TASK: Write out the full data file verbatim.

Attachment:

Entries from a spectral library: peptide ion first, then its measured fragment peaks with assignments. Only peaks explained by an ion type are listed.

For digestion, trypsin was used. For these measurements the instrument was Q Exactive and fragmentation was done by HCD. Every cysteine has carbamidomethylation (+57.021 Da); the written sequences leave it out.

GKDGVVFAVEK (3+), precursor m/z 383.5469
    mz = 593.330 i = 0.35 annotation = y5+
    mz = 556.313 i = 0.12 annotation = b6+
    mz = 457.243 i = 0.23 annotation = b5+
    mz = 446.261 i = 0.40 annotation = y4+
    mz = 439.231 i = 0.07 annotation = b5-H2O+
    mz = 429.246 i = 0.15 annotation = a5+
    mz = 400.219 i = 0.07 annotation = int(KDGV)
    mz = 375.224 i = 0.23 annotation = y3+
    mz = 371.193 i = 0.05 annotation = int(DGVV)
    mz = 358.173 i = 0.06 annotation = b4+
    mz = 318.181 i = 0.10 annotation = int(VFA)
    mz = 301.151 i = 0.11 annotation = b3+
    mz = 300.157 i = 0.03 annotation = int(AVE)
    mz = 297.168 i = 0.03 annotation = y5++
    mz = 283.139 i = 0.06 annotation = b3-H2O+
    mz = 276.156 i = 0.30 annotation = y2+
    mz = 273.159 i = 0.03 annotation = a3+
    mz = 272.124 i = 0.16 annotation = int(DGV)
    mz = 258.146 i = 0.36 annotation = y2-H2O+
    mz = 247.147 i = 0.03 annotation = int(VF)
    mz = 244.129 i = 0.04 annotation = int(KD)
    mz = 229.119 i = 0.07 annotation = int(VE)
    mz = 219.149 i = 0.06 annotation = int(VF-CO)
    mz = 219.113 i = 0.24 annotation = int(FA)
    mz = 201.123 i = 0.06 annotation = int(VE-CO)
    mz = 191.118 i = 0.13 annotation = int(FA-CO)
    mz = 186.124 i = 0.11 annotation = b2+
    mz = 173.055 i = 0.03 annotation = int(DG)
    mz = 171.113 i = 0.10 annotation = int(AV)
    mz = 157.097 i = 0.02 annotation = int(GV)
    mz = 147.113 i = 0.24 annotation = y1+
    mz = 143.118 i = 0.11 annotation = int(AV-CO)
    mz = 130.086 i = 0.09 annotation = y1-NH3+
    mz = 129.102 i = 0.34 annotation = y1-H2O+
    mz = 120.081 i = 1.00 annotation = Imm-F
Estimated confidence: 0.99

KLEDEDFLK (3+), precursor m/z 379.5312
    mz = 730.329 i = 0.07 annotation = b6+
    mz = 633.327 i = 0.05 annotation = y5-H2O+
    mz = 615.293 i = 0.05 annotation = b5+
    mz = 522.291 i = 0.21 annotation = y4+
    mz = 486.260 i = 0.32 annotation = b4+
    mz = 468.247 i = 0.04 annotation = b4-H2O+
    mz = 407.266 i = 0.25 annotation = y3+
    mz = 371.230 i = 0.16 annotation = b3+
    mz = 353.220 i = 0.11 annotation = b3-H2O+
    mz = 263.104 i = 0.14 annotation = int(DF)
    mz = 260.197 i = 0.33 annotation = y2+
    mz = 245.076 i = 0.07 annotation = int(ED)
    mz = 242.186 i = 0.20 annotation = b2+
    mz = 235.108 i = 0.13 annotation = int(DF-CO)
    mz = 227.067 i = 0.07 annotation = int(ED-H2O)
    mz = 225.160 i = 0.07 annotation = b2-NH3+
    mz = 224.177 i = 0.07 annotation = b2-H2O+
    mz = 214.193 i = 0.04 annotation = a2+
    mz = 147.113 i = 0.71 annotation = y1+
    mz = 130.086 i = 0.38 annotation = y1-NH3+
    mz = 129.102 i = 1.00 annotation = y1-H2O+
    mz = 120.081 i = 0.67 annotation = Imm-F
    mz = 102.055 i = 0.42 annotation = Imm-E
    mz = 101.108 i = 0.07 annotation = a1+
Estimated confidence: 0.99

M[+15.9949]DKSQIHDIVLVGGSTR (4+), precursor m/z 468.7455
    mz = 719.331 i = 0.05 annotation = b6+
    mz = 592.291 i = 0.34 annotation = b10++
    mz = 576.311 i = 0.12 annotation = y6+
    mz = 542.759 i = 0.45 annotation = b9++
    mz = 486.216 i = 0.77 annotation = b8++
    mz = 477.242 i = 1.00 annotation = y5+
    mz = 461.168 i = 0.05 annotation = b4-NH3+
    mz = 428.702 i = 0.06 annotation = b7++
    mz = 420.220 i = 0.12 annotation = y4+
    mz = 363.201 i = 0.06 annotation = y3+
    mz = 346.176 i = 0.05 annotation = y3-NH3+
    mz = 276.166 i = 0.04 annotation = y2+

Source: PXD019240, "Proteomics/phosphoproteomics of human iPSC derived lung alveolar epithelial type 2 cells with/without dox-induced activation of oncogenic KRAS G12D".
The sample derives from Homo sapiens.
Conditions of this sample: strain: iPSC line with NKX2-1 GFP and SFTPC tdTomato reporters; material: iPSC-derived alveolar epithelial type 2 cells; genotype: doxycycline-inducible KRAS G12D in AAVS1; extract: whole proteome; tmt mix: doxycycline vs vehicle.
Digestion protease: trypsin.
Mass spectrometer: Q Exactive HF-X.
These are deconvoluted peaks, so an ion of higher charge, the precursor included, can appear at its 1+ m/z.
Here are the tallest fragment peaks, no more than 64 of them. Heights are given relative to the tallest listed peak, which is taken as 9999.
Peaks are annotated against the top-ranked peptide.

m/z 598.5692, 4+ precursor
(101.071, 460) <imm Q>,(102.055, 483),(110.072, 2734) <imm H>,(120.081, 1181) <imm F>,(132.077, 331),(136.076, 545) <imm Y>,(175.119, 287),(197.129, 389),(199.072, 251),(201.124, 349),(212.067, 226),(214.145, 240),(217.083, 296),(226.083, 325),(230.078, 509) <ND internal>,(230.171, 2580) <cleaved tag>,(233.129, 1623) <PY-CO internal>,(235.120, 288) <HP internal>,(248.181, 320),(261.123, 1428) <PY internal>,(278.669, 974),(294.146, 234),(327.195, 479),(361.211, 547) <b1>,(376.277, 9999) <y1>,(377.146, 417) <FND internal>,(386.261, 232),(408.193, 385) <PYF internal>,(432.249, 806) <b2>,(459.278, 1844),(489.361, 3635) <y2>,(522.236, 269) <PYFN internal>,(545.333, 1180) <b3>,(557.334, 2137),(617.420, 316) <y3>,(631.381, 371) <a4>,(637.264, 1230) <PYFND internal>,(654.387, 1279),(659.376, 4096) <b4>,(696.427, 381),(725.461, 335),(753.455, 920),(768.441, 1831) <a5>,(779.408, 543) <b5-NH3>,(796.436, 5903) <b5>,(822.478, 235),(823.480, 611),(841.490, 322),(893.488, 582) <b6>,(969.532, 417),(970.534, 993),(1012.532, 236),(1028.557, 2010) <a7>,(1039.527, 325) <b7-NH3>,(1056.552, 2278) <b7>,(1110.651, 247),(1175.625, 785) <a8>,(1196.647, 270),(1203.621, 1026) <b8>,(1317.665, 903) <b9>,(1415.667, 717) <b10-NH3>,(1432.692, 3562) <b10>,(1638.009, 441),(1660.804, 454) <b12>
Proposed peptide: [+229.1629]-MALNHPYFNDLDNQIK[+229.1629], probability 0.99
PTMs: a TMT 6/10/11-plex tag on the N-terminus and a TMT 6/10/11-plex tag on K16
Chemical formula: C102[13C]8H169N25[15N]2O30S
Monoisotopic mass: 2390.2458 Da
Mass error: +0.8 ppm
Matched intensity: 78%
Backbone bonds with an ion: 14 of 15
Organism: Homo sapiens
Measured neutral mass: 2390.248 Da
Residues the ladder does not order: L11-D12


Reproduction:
Entries from a spectral library: peptide ion first, then its measured fragment peaks with assignments. Only peaks explained by an ion type are listed.

For digestion, trypsin was used. For these measurements the instrument was Q Exactive and fragmentation was done by HCD. Every cysteine has carbamidomethylation (+57.021 Da); the written sequences leave it out.

GKDGVVFAVEK (3+), precursor m/z 383.5469
    mz = 593.330 i = 0.35 annotation = y5+
    mz = 556.313 i = 0.12 annotation = b6+
    mz = 457.243 i = 0.23 annotation = b5+
    mz = 446.261 i = 0.40 annotation = y4+
    mz = 439.231 i = 0.07 annotation = b5-H2O+
    mz = 429.246 i = 0.15 annotation = a5+
    mz = 400.219 i = 0.07 annotation = int(KDGV)
    mz = 375.224 i = 0.23 annotation = y3+
    mz = 371.193 i = 0.05 annotation = int(DGVV)
    mz = 358.173 i = 0.06 annotation = b4+
    mz = 318.181 i = 0.10 annotation = int(VFA)
    mz = 301.151 i = 0.11 annotation = b3+
    mz = 300.157 i = 0.03 annotation = int(AVE)
    mz = 297.168 i = 0.03 annotation = y5++
    mz = 283.139 i = 0.06 annotation = b3-H2O+
    mz = 276.156 i = 0.30 annotation = y2+
    mz = 273.159 i = 0.03 annotation = a3+
    mz = 272.124 i = 0.16 annotation = int(DGV)
    mz = 258.146 i = 0.36 annotation = y2-H2O+
    mz = 247.147 i = 0.03 annotation = int(VF)
    mz = 244.129 i = 0.04 annotation = int(KD)
    mz = 229.119 i = 0.07 annotation = int(VE)
    mz = 219.149 i = 0.06 annotation = int(VF-CO)
    mz = 219.113 i = 0.24 annotation = int(FA)
    mz = 201.123 i = 0.06 annotation = int(VE-CO)
    mz = 191.118 i = 0.13 annotation = int(FA-CO)
    mz = 186.124 i = 0.11 annotation = b2+
    mz = 173.055 i = 0.03 annotation = int(DG)
    mz = 171.113 i = 0.10 annotation = int(AV)
    mz = 157.097 i = 0.02 annotation = int(GV)
    mz = 147.113 i = 0.24 annotation = y1+
    mz = 143.118 i = 0.11 annotation = int(AV-CO)
    mz = 130.086 i = 0.09 annotation = y1-NH3+
    mz = 129.102 i = 0.34 annotation = y1-H2O+
    mz = 120.081 i = 1.00 annotation = Imm-F
Estimated confidence: 0.99

KLEDEDFLK (3+), precursor m/z 379.5312
    mz = 730.329 i = 0.07 annotation = b6+
    mz = 633.327 i = 0.05 annotation = y5-H2O+
    mz = 615.293 i = 0.05 annotation = b5+
    mz = 522.291 i = 0.21 annotation = y4+
    mz = 486.260 i = 0.32 annotation = b4+
    mz = 468.247 i = 0.04 annotation = b4-H2O+
    mz = 407.266 i = 0.25 annotation = y3+
    mz = 371.230 i = 0.16 annotation = b3+
    mz = 353.220 i = 0.11 annotation = b3-H2O+
    mz = 263.104 i = 0.14 annotation = int(DF)
    mz = 260.197 i = 0.33 annotation = y2+
    mz = 245.076 i = 0.07 annotation = int(ED)
    mz = 242.186 i = 0.20 annotation = b2+
    mz = 235.108 i = 0.13 annotation = int(DF-CO)
    mz = 227.067 i = 0.07 annotation = int(ED-H2O)
    mz = 225.160 i = 0.07 annotation = b2-NH3+
    mz = 224.177 i = 0.07 annotation = b2-H2O+
    mz = 214.193 i = 0.04 annotation = a2+
    mz = 147.113 i = 0.71 annotation = y1+
    mz = 130.086 i = 0.38 annotation = y1-NH3+
    mz = 129.102 i = 1.00 annotation = y1-H2O+
    mz = 120.081 i = 0.67 annotation = Imm-F
    mz = 102.055 i = 0.42 annotation = Imm-E
    mz = 101.108 i = 0.07 annotation = a1+
Estimated confidence: 0.99

M[+15.9949]DKSQIHDIVLVGGSTR (4+), precursor m/z 468.7455
    mz = 719.331 i = 0.05 annotation = b6+
    mz = 592.291 i = 0.34 annotation = b10++
    mz = 576.311 i = 0.12 annotation = y6+
    mz = 542.759 i = 0.45 annotation = b9++
    mz = 486.216 i = 0.77 annotation = b8++
    mz = 477.242 i = 1.00 annotation = y5+
    mz = 461.168 i = 0.05 annotation = b4-NH3+
    mz = 428.702 i = 0.06 annotation = b7++
    mz = 420.220 i = 0.12 annotation = y4+
    mz = 363.201 i = 0.06 annotation = y3+
    mz = 346.176 i = 0.05 annotation = y3-NH3+
    mz = 276.166 i = 0.04 annotation = y2+

Source: PXD019240, "Proteomics/phosphoproteomics of human iPSC derived lung alveolar epithelial type 2 cells with/without dox-induced activation of oncogenic KRAS G12D".
The sample derives from Homo sapiens.
Conditions of this sample: strain: iPSC line with NKX2-1 GFP and SFTPC tdTomato reporters; material: iPSC-derived alveolar epithelial type 2 cells; genotype: doxycycline-inducible KRAS G12D in AAVS1; extract: whole proteome; tmt mix: doxycycline vs vehicle.
Digestion protease: trypsin.
Mass spectrometer: Q Exactive HF-X.
These are deconvoluted peaks, so an ion of higher charge, the precursor included, can appear at its 1+ m/z.
Here are the tallest fragment peaks, no more than 64 of them. Heights are given relative to the tallest listed peak, which is taken as 9999.
Peaks are annotated against the top-ranked peptide.

m/z 598.5692, 4+ precursor
(101.071, 460) <imm Q>,(102.055, 483),(110.072, 2734) <imm H>,(120.081, 1181) <imm F>,(132.077, 331),(136.076, 545) <imm Y>,(175.119, 287),(197.129, 389),(199.072, 251),(201.124, 349),(212.067, 226),(214.145, 240),(217.083, 296),(226.083, 325),(230.078, 509) <ND internal>,(230.171, 2580) <cleaved tag>,(233.129, 1623) <PY-CO internal>,(235.120, 288) <HP internal>,(248.181, 320),(261.123, 1428) <PY internal>,(278.669, 974),(294.146, 234),(327.195, 479),(361.211, 547) <b1>,(376.277, 9999) <y1>,(377.146, 417) <FND internal>,(386.261, 232),(408.193, 385) <PYF internal>,(432.249, 806) <b2>,(459.278, 1844),(489.361, 3635) <y2>,(522.236, 269) <PYFN internal>,(545.333, 1180) <b3>,(557.334, 2137),(617.420, 316) <y3>,(631.381, 371) <a4>,(637.264, 1230) <PYFND internal>,(654.387, 1279),(659.376, 4096) <b4>,(696.427, 381),(725.461, 335),(753.455, 920),(768.441, 1831) <a5>,(779.408, 543) <b5-NH3>,(796.436, 5903) <b5>,(822.478, 235),(823.480, 611),(841.490, 322),(893.488, 582) <b6>,(969.532, 417),(970.534, 993),(1012.532, 236),(1028.557, 2010) <a7>,(1039.527, 325) <b7-NH3>,(1056.552, 2278) <b7>,(1110.651, 247),(1175.625, 785) <a8>,(1196.647, 270),(1203.621, 1026) <b8>,(1317.665, 903) <b9>,(1415.667, 717) <b10-NH3>,(1432.692, 3562) <b10>,(1638.009, 441),(1660.804, 454) <b12>
Proposed peptide: [+229.1629]-MALNHPYFNDLDNQIK[+229.1629], probability 0.99
PTMs: a TMT 6/10/11-plex tag on the N-terminus and a TMT 6/10/11-plex tag on K16
Chemical formula: C102[13C]8H169N25[15N]2O30S
Monoisotopic mass: 2390.2458 Da
Mass error: +0.8 ppm
Matched intensity: 78%
Backbone bonds with an ion: 14 of 15
Organism: Homo sapiens
Measured neutral mass: 2390.248 Da
Residues the ladder does not order: L11-D12